Italian nostalgics used to say of Mussolini that “at least he made the trains run on time”. He didn’t, but few felt brave enough to point out that the Duce was both boastful and incompetent. Johnson isn’t Mussolini though – as a wise man predicted 20 years ago – he is a cut-price Berlusconi, vain and venal, a lecher with a light and lazy touch. We are still able to criticise him – and do, though less than he deserves while the Tory press stays loyal in a Mitch McConnell way.
How many papers, TV and radio channels, seriously pursue the trail of contracts, alleged to have been awarded at speed and in secrecy to friends, donors and associates of MPs, their companies often said to be ill-suited to produce PPE or test-and-trace delivery systems? Not many. The Times, the Guardian and Observer, the Sunday Times, occasionally the BBC, FT and Mail. To add insult to injury the private outsourcers preferred instead of the NHS and university networks have got away with calling it “NHS Test and Trace”. NHS is a more trusted brand than Serco.
Then there was the nine-month delay of the intelligence report into allegations of Poisoner Putin’s commercial and soft power penetration of British power circles. And tech trainer Jennifer Arcuri’s access to public funds. It will all come out eventually, just as Donald Trump’s misdeeds will be laid bare now that he is slowly conceding defeat on November 3. So will details of Priti Patel’s misconduct.
In Johnson’s miscast reset week it took leaks from Whitehall to bring to a head the home secretary’s ill-treatment of civil servants. Contained in the old-school diligence of Sir Alex Allan’s report, the issue festered in Boris’s in-tray for seven months. When cornered, his instinct for short-term self-preservation overruled Allan, who resigned after refusing to water down his findings. Shabby stuff.
I don’t rate Pushy Patel whom I’ve known since she was a Tory press officer, later with the Referendum Party. She’s ambitiously unscrupulous enough to be a dangerous home secretary, fortunately not talented enough to be very dangerous. The Sunday Times reports that No.10 now concurs. Her failure to tackle illegal Channel crossings may see Kit Malthouse, a Boris minder at City Hall, promoted to try harder. There’s loyalty for you.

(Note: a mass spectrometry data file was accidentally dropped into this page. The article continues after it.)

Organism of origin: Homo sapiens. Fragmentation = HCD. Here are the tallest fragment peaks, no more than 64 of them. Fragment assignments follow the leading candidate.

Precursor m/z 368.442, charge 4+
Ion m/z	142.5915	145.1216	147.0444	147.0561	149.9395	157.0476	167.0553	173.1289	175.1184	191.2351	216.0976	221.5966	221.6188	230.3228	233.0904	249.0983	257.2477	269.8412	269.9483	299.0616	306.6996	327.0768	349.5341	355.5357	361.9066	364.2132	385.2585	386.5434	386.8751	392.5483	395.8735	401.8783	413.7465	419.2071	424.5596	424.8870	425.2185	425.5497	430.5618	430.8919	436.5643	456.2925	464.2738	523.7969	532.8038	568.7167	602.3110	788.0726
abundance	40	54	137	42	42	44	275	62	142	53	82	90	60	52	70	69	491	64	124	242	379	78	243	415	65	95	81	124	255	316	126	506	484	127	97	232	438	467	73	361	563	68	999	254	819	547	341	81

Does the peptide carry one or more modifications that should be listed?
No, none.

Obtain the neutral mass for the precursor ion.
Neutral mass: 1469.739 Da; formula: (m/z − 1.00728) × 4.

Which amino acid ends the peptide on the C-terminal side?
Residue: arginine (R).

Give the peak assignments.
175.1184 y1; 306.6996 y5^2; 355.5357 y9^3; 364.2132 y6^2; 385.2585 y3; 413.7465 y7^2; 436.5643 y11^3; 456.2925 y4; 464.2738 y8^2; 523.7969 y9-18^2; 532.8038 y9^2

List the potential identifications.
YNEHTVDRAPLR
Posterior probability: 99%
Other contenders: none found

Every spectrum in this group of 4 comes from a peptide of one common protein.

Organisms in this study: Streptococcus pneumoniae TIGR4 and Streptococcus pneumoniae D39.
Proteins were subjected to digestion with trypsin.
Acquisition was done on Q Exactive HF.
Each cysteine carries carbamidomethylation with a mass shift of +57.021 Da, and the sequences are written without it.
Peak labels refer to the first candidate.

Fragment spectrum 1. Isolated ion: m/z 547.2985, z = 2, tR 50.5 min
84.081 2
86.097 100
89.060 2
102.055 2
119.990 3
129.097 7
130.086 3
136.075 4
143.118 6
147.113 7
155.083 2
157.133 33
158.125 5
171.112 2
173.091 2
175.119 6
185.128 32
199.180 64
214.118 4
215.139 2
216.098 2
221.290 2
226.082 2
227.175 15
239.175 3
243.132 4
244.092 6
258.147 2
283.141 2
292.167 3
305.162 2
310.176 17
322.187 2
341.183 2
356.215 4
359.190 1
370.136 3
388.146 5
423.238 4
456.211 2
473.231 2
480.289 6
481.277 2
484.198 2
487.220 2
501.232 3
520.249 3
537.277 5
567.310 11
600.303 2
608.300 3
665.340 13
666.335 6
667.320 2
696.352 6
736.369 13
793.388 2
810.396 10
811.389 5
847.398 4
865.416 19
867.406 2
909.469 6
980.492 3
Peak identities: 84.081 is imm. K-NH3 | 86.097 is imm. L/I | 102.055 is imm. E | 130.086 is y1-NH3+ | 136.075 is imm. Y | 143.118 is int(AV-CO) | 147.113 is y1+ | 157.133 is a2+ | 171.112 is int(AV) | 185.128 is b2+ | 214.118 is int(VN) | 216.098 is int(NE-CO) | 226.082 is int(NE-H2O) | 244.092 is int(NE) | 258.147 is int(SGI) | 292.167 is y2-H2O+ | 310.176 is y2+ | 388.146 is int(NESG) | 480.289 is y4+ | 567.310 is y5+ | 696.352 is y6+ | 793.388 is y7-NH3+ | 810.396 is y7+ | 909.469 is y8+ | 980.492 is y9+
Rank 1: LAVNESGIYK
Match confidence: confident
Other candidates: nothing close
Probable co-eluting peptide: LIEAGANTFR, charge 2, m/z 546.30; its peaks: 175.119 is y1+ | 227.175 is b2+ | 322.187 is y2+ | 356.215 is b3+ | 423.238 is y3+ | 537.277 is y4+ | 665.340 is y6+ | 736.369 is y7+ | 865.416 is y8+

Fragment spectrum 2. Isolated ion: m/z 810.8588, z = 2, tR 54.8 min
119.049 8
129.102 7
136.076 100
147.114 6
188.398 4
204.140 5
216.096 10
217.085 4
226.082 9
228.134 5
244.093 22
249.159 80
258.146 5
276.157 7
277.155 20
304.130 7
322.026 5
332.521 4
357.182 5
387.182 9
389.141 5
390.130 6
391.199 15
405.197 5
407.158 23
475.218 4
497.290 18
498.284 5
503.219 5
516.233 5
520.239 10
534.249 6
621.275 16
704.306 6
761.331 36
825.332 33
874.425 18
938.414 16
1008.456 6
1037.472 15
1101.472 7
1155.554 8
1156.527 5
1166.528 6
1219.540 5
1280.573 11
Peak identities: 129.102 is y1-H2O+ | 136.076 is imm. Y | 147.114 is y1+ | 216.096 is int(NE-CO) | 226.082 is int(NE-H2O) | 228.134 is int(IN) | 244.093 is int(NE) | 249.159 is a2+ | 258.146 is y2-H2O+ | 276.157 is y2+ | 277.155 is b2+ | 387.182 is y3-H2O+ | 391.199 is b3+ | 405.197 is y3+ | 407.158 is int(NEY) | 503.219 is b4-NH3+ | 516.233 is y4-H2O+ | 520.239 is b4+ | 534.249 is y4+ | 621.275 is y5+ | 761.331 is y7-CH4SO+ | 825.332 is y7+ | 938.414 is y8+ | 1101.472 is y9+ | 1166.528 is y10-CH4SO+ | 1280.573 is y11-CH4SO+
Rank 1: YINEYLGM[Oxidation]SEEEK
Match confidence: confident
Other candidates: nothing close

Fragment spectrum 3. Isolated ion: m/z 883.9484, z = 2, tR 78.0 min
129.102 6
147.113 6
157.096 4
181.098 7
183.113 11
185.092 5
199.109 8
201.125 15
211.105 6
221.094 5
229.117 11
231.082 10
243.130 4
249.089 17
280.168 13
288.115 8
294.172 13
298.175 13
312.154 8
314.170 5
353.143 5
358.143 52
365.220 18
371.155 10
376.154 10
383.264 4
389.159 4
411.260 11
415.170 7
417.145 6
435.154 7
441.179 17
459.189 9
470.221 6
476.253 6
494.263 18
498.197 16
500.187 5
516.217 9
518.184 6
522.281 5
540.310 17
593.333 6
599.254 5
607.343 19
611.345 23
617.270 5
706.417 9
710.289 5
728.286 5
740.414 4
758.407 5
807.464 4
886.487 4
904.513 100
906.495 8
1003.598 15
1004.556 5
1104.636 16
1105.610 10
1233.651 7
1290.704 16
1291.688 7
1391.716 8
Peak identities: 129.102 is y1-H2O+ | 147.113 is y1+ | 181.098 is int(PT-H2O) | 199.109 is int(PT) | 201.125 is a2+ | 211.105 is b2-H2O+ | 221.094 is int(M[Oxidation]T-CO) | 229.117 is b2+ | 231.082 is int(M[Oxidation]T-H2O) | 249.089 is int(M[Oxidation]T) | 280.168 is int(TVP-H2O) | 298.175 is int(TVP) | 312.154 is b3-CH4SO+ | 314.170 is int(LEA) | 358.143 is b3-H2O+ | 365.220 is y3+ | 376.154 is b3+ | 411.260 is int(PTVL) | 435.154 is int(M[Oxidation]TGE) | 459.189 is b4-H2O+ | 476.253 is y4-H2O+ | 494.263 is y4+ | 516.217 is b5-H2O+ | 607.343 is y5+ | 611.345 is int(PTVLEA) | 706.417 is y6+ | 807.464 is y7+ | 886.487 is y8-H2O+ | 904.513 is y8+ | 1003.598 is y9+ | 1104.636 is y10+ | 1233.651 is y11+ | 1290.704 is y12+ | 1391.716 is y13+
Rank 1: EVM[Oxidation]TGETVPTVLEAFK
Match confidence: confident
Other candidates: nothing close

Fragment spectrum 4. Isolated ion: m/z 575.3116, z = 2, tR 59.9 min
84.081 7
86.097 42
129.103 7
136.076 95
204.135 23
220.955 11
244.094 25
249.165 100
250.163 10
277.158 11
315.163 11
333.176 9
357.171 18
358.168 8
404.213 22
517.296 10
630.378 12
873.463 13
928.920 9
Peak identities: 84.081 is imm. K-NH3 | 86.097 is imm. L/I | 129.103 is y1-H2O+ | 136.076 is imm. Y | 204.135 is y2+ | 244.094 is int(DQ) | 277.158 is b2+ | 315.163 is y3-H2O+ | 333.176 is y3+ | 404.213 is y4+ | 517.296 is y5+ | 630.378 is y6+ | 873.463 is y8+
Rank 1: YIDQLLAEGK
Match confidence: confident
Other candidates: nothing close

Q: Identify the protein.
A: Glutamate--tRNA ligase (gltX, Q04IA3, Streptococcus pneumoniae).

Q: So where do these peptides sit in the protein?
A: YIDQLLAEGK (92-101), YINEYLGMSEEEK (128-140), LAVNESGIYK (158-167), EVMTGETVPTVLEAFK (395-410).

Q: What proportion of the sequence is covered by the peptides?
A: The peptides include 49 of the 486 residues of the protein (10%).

Some of Patel’s defenders say she’s a victim of sexism and racism (would they have made that excuse for Diane Abbott?) who faced pushback by incompetent (“f***ing incompetent”) officials. They blocked her wilder ideas or – worse – leaked them. Certainly no one bothered to warn the boss that her “unreserved, fulsome apology” for any offence taken was badly phrased. ‘Fulsome’ actually means false, so it really was appropriate, but unintentionally so – in the old-fashioned sense of the word.
But the home secretary’s critics should pause and remember that many ministers bully their staff and get their perm sec replaced. In his desperate insecurity Gordon Brown famously cussed and threw mobile phones all over the place. Cabinet secretary, Gus O’Donnell, had to take himself aside and warn him not to shout at junior officials. Yet Brown stayed in post until the election. So best not to throw stones too large or too hard at Patel. She will fall for other reasons.